7     and refrain from saying that they are misinterpreting some of your words.

 8     Errors can be made and their job is a very difficult one.  So please

 9     refrain from saying such things.

10             JUDGE ANTONETTI: [Interpretation] As everything has been said, we

11     shall meet again soon.  I can't give you an exact date because it is

12     always difficult to -- I shall give you the floor, one moment.  I was

13     saying that we shall meet again soon.  We always find it difficult to

14     find a date given the number of trials ongoing at the moment, but as soon

15     as we have a time slot, we shall let you know so that we can take stock

16     of the situation and discuss any pending issue.  But we wish to

17     demonstrate that the Trial Chamber wishes to see this trial through in

18     the best conditions possible.

19             Mr. Seselj, you have the floor.

20             THE ACCUSED: [Interpretation] Well, something very similar

21     happened just now.  For instance, in English, Mrs. Lattanzi said that I

22     should refrain in future from saying things like that.  Now, I don't know

23     what the words she actually used in French.  Whereas the interpretation I

24     received that in future I should refrain from libel of that kind or,

25     rather, she said -- the female interpreter said [B/C/S spoken] and this

Page 14520

 1     newly invented word in Croatian "objeda" means "libel."  Now, I'm

 2     interested in knowing, Judge Lattanzi, whether you actually said that I

 3     should refrain from libel.  So there you have an example of what the

 4     interpreters are doing, and that's not an unintentional mistake.

 5             JUDGE LATTANZI: [Interpretation] No, not at all.  I never used

 6     the word libel.  All I said was that you should avoid from using such

 7     terms to describe the interpreters, and you should not say that they are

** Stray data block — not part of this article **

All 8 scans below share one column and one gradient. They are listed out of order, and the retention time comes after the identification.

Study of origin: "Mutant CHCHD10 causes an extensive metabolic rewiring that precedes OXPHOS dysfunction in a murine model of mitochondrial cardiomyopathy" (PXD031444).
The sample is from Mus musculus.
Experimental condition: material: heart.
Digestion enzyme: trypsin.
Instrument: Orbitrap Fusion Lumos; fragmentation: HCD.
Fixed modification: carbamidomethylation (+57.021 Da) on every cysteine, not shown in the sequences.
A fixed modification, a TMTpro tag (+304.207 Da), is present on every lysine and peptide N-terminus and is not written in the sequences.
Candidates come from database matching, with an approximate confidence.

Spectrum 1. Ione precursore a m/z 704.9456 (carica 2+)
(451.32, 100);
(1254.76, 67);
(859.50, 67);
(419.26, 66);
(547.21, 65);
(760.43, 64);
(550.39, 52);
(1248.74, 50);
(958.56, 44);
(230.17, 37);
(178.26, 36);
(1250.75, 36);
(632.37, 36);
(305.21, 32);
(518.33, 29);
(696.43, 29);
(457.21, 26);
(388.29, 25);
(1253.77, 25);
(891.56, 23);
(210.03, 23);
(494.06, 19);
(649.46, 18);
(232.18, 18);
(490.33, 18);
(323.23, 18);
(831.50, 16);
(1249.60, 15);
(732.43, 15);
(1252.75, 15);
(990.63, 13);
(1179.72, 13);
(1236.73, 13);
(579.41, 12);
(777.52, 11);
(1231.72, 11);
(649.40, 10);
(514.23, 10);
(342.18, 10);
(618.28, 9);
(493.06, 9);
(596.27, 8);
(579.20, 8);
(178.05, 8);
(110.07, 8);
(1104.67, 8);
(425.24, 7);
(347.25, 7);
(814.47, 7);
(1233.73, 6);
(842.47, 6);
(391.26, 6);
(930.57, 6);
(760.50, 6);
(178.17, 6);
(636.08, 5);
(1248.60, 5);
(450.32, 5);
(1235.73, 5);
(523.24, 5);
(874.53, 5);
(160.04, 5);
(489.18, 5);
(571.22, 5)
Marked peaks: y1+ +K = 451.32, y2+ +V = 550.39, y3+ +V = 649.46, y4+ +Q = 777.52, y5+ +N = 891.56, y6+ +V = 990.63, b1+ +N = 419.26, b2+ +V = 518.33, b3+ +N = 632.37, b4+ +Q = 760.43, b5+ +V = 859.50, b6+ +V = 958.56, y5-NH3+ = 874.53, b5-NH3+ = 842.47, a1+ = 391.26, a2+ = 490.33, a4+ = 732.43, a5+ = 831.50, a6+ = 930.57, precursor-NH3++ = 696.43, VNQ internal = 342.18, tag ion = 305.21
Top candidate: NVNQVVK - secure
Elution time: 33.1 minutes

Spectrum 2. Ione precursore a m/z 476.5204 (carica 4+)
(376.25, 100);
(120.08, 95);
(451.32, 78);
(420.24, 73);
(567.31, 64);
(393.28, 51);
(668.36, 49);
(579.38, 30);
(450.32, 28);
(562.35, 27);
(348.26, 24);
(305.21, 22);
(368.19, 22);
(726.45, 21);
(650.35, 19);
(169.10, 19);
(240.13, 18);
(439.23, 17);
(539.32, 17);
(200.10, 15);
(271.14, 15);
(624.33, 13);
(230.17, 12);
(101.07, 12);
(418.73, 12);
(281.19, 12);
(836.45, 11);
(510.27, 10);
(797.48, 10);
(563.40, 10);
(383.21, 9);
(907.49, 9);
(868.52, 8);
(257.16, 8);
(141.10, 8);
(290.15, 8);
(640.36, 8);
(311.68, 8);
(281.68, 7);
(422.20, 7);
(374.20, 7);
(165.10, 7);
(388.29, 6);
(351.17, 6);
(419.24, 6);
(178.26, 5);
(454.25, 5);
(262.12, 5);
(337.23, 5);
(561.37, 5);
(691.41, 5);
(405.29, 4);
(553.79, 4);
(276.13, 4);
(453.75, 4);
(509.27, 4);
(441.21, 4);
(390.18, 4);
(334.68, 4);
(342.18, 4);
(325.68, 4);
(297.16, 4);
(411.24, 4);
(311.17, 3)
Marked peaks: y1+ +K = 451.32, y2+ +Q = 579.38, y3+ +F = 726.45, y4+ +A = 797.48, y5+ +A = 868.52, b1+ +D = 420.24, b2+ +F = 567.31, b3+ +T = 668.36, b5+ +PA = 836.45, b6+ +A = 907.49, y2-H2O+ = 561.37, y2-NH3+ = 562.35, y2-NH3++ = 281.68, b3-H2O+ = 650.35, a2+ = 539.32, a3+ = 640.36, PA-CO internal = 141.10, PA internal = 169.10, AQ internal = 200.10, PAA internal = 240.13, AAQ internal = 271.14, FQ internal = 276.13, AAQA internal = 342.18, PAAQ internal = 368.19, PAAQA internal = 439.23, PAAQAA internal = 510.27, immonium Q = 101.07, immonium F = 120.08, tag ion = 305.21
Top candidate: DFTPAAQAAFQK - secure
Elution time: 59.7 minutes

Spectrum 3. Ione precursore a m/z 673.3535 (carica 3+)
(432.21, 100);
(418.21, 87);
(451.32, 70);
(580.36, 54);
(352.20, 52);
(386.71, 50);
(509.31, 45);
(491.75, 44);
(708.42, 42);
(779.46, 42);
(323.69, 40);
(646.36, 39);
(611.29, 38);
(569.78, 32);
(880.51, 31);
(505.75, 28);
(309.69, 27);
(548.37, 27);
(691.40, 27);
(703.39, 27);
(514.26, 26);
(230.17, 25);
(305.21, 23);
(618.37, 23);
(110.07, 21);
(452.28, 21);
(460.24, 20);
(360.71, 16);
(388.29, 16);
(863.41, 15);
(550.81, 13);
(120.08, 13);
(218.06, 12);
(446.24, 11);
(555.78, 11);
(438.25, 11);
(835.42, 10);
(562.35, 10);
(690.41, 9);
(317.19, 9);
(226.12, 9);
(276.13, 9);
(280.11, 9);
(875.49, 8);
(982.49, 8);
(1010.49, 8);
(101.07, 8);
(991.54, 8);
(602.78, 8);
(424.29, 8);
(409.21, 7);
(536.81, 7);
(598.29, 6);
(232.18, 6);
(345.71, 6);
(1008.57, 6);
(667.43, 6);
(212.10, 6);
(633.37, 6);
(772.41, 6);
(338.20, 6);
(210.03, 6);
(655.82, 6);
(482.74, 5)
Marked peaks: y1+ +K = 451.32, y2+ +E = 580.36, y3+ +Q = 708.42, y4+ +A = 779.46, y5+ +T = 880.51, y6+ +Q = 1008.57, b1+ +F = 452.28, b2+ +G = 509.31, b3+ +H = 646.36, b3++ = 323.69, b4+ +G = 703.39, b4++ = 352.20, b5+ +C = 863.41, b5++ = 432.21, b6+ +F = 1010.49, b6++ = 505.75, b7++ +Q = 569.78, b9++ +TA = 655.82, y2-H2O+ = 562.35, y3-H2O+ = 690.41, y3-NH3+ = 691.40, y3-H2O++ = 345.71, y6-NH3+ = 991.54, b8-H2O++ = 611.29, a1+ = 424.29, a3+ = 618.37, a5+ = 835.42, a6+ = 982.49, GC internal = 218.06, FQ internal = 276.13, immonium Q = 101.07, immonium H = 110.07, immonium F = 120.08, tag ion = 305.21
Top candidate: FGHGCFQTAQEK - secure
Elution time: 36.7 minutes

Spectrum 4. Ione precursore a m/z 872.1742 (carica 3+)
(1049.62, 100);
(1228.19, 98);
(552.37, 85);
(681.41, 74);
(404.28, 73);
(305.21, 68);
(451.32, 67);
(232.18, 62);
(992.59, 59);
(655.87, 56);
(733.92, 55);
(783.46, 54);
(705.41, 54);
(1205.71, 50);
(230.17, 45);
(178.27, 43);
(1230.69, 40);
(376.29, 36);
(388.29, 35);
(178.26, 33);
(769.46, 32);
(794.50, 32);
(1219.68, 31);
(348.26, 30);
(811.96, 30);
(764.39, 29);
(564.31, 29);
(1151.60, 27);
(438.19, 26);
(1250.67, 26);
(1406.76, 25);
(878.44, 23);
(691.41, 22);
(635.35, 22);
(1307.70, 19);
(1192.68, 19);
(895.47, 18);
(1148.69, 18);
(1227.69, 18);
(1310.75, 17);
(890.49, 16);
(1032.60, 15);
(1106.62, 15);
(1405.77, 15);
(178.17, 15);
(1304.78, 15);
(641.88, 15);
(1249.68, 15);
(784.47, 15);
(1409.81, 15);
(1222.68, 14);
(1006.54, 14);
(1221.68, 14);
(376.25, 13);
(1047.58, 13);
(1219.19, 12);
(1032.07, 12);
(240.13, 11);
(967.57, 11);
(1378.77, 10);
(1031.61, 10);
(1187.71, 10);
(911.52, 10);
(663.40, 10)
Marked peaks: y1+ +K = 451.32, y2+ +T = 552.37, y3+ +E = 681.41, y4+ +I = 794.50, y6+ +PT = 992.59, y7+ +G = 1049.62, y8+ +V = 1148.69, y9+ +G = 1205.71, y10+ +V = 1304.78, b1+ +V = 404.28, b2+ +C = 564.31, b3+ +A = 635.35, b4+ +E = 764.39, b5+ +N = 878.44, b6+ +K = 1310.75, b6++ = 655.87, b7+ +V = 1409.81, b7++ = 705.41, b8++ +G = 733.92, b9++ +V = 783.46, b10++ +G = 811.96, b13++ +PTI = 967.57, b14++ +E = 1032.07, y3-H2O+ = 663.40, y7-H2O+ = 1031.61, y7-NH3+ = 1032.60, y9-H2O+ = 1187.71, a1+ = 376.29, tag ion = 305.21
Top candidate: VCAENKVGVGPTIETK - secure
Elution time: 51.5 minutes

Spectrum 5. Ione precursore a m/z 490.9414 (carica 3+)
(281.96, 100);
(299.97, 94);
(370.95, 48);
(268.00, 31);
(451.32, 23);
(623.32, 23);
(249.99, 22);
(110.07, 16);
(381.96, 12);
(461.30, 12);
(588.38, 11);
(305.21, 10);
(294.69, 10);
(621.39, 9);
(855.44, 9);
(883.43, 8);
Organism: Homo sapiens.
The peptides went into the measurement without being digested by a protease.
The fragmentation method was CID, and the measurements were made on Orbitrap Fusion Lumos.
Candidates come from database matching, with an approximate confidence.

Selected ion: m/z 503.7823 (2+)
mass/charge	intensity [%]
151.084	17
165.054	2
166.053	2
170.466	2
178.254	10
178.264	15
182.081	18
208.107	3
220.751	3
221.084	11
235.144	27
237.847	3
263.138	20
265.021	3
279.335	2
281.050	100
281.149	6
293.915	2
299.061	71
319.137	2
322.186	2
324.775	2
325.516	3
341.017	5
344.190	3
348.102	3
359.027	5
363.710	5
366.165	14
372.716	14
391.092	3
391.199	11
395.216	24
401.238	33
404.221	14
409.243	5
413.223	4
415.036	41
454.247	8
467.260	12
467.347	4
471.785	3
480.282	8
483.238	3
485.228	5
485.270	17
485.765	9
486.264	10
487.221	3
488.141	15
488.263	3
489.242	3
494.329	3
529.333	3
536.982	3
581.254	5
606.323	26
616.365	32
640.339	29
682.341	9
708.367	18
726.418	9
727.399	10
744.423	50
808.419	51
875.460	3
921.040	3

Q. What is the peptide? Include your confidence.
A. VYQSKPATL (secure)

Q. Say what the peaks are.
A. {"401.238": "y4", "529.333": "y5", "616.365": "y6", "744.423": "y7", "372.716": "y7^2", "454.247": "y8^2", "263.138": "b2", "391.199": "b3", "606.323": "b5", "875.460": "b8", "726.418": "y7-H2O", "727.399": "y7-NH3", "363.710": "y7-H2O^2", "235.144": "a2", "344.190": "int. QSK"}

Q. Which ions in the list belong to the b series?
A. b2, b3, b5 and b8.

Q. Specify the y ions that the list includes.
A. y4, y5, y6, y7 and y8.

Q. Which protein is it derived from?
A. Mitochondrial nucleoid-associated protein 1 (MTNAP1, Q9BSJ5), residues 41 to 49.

8     making mistakes deliberately.

 9             THE ACCUSED: [Interpretation] Well, there you are.  The female

10     interpreter said that I should refrain from such "objeda" in future, and

11     that means "slander" in this newly composed, newly invented Croatian

12     language, and you can check that out with the Registry.  It means

13     "slander," and you can see if I'm right there or not.

14             JUDGE ANTONETTI: [Interpretation] I confirm that my colleague at

15     no point in time used the word "libel."  She just said that the

16     interpreters, like anyone, can make a mistake, and some mistakes may be

17     made, but these are not made deliberately.  The Judges may also

18     occasionally make a mistake.  It's not because you make a mistake that

19     this is done intentionally.  But you have said this and everything you

20     have said is always scanned and each and every word you say is

21     scrutinised.  And I assume that our translation services and

22     interpretation services will do the same.

23             In any case, it's now time to stop since we have had a hearing

24     that has lasted just about one hour and a half.  The hearing stands

25     adjourned for today and we look forward to seeing you again soon.  I

Page 14521

 1     would like thank you all the people present in the courtroom.  The Court

 2     stands adjourned.  Thank you.

 3                           --- Whereupon the Status Conference adjourned

 4                           at 9.52 a.m.